Study finds some patients had to discontinue the scan, or the hearing device was impaired by magnetic field
By Robert Preidt
Some people with cochlear implants experience pain, discomfort and problems with the implant's internal magnet when they undergo an MRI scan, a new study finds.
According to background information supplied by the researchers, about 300,000 people worldwide have cochlear implants, devices which provide a sense of sound to people who are deaf or have severe hearing loss. There have been prior reports of problems among people with cochlear implants when undergoing MRI.
One expert said the problem is well-known among clinicians who care for the hearing-impaired.
"The intense magnetic field in the MRI scanner may harm the patient -- dislocate the cochlear implant magnet, change the magnet's polarity, and induce pain and discomfort at the implant site," explained Dr. Darius Kohan, chief of otology/neurotology at Lenox Hill Hospital and the Manhattan Eye, Ear, and Throat Hospital in New York City.
"Patients must be carefully counseled prior to the MRI study to understand the possible consequences and manage their expectations," he said.
In the new study, a team of South Korean researchers tracked the medical records of 18 people with cochlear implants who had MRIs between 2003 and 2014 at a single medical center. The MRIs included 12 brain scans and 18 scans on other areas of the body.
Thirteen patients completed their MRI scans without complications. Five patients fitted with protective head bandages could not complete their MRIs due to pain, and one of those patients also experienced displacement of the magnet in the cochlear implant.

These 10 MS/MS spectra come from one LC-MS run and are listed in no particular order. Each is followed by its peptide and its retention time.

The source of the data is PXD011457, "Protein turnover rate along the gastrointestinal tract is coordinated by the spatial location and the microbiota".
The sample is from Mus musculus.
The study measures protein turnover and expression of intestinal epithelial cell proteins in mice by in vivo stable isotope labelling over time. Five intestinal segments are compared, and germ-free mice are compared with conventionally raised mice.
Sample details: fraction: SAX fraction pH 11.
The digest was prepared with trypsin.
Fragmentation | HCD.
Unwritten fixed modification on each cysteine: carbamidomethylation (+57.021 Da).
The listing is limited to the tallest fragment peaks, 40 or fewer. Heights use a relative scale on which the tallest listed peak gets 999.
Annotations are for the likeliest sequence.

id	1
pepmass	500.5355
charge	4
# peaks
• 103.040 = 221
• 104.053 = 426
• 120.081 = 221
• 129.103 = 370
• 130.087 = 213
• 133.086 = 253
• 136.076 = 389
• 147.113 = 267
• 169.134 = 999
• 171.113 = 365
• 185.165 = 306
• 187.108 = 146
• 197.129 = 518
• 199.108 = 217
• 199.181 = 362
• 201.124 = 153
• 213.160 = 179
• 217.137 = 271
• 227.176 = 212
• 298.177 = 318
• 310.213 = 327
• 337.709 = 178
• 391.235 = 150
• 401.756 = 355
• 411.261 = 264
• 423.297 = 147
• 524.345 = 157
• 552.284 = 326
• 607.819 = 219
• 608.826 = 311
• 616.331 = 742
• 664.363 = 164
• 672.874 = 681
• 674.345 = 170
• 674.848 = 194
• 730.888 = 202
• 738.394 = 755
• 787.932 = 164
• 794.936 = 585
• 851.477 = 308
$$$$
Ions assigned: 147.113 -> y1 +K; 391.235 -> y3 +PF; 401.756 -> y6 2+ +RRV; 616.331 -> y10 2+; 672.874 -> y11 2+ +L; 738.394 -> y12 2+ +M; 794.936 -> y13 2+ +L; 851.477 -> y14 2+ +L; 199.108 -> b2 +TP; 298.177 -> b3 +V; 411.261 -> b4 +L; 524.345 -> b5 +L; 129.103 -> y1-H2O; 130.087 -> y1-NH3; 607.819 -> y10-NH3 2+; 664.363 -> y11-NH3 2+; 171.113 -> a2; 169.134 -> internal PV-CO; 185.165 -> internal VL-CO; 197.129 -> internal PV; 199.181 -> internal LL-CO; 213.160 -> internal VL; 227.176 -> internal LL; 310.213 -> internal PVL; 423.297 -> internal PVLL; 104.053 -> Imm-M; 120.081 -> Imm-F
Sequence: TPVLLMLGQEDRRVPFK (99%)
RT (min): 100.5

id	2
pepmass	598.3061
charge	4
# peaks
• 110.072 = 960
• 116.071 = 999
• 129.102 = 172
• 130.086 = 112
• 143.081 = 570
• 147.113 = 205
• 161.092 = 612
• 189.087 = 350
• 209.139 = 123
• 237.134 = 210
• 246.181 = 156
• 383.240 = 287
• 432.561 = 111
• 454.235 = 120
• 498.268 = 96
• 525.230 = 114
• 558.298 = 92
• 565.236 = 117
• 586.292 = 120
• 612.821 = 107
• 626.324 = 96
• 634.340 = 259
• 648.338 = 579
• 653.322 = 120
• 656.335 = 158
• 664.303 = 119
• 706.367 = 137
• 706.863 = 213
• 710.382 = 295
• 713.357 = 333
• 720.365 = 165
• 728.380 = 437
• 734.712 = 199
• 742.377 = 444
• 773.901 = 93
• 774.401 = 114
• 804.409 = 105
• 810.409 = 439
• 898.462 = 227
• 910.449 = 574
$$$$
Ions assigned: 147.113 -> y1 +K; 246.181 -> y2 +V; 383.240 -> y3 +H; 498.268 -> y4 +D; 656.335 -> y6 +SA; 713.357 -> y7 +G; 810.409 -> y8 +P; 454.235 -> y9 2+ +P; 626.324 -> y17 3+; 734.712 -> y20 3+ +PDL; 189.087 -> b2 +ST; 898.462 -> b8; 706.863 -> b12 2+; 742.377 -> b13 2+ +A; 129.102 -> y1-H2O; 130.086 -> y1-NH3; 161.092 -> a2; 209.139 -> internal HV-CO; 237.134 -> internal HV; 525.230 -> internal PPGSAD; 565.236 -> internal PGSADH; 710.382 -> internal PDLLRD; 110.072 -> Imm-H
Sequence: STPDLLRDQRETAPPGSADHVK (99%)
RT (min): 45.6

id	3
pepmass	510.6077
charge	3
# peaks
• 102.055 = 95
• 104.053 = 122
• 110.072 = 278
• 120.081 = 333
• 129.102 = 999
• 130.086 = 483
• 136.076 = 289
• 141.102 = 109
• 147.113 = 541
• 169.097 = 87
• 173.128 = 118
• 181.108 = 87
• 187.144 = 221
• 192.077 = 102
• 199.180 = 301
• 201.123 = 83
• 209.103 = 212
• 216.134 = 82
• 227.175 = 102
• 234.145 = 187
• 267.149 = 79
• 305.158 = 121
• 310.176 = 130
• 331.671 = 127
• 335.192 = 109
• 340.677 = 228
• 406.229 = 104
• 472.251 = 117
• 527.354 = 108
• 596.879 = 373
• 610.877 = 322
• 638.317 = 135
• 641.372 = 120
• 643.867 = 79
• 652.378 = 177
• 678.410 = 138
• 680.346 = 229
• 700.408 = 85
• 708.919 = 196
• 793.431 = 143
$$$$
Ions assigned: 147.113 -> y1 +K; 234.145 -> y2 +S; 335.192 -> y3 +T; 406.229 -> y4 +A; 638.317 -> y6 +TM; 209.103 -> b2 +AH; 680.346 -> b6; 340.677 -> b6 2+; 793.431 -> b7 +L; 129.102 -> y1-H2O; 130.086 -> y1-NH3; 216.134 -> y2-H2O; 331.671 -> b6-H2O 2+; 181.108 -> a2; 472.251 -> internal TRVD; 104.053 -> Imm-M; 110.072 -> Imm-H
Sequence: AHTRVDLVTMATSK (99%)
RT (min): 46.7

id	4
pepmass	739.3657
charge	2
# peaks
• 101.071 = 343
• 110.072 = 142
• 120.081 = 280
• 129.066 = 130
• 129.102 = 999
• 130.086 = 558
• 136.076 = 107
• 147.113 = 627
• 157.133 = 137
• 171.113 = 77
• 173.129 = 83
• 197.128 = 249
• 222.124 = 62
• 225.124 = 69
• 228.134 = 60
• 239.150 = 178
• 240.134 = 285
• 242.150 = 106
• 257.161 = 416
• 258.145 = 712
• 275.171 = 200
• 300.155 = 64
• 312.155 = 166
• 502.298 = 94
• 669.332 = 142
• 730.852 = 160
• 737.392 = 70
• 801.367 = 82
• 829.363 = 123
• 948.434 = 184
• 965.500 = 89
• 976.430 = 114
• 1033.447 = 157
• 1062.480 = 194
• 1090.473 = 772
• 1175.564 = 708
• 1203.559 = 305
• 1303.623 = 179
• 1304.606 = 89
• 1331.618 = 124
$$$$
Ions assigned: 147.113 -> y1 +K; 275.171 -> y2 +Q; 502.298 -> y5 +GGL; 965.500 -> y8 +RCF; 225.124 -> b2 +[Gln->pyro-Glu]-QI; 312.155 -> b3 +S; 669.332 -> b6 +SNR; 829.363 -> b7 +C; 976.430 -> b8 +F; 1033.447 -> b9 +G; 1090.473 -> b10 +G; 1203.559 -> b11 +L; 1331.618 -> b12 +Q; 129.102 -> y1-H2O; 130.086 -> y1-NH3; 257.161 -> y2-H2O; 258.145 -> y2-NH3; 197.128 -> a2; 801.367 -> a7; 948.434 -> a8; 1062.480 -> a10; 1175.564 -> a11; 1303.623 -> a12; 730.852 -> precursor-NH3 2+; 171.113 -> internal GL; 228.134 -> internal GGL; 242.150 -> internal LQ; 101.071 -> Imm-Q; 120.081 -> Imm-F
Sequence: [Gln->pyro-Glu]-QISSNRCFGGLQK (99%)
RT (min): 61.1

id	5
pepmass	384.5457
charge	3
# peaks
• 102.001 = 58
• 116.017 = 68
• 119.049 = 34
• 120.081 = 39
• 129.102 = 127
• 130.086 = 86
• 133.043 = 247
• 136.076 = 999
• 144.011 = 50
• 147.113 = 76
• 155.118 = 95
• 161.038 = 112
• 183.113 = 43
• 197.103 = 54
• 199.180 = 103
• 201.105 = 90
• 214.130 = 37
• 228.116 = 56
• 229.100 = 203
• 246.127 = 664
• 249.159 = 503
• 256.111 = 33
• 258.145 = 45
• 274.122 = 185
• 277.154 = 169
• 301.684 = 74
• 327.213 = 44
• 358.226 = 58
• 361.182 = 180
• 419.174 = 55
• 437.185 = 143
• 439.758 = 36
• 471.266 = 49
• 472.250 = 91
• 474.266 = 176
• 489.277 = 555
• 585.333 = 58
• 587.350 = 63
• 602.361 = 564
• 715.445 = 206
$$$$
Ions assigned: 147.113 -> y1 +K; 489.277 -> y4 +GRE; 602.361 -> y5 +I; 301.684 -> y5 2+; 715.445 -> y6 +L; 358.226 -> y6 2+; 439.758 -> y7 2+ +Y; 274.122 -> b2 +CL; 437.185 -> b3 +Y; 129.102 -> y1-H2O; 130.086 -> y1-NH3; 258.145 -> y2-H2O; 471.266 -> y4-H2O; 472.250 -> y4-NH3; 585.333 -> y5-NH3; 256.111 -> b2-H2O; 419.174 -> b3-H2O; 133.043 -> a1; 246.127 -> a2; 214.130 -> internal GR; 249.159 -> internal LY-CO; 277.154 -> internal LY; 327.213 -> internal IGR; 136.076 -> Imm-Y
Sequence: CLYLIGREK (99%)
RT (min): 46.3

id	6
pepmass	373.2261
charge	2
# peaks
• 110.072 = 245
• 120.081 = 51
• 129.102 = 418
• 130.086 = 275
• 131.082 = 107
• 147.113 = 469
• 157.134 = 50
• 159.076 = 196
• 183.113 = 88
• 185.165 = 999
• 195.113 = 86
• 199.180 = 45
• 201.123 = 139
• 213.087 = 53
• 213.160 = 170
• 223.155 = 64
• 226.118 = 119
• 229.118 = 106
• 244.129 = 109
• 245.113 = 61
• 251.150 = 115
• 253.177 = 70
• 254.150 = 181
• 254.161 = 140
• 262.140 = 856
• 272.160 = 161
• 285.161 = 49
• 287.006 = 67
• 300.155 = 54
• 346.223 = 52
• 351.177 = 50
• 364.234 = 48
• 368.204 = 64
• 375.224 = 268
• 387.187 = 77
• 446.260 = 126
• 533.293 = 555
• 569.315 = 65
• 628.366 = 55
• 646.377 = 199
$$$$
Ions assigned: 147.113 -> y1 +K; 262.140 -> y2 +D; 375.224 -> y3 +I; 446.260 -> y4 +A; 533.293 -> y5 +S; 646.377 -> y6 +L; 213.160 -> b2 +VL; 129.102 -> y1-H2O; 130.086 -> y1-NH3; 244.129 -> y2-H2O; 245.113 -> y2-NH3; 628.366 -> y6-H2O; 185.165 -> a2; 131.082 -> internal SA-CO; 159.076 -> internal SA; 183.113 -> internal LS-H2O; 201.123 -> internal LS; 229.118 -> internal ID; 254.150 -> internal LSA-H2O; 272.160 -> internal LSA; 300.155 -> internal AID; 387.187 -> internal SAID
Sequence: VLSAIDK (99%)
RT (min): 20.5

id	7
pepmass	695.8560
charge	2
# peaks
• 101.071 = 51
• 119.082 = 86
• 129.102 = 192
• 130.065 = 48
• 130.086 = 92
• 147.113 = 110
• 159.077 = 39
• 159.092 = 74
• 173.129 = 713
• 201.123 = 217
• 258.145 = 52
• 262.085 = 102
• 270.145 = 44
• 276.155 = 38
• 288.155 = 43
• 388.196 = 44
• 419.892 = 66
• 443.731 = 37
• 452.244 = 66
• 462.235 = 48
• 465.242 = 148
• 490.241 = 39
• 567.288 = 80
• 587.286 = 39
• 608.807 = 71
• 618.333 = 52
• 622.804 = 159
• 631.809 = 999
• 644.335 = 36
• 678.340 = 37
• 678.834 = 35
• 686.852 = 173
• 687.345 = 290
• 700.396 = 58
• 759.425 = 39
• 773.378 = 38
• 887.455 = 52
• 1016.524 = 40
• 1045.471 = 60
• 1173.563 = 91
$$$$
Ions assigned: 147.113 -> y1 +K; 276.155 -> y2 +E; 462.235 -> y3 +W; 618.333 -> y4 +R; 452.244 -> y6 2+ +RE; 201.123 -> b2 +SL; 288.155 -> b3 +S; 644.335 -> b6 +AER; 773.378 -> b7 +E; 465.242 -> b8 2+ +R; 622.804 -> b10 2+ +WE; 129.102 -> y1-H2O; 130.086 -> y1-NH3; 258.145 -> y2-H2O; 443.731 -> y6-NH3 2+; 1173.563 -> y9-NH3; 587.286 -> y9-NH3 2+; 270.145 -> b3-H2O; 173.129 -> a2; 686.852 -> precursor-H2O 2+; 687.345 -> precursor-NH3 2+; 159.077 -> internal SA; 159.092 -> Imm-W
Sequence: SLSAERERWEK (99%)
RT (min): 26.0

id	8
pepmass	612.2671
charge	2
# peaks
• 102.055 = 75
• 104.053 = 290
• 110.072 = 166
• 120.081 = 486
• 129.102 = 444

Another patient with head bandages tolerated pain and discomfort during her third MRI scan, but experienced polarity reversal of the magnet in her cochlear implant, according to the study published online Nov. 20 in the journal JAMA Otolaryngology-Head & Neck Surgery.
"Our data clearly demonstrate that a significant proportion of patients experienced discomfort or pain during the MRI process and were unable to complete the scans," wrote the team led by Dr. Bo Gyung Kim, of the Soonchunhyang University College of Medicine. "Therefore, in addition to device safety and image quality, patient comfort should be considered when performing MRI procedures," the study authors concluded.
The findings should be among the considerations when discussing MRI risks and benefits with people who have cochlear implants, Dr. Emanuel Kanal, of the University of Pittsburgh Medical Center, wrote in an accompanying editorial.
Another expert in the United States agreed.
"This study reaffirms the fact that cochlear implant recipients probably should not receive MRI," said Dr. Eric Smouha, director of otology and neurology at Mount Sinai Hospital in New York City. He stressed that, "often a CT scan is a suitable substitute, or if MRI is essential, then the magnet in the cochlear implant can be temporarily removed with a small operation."
SOURCES: Eric Smouha, M.D., associate professor of otolaryngology and director of otology and neurology, Mount Sinai Hospital, New York City; Darius Kohan, M.D., chief of otology/neurotology, Lenox Hill Hospital and Manhattan Eye, Ear, and Throat Hospital, New York City; JAMA Otolaryngology-Head & Neck Surgery, news release, Nov. 20, 2014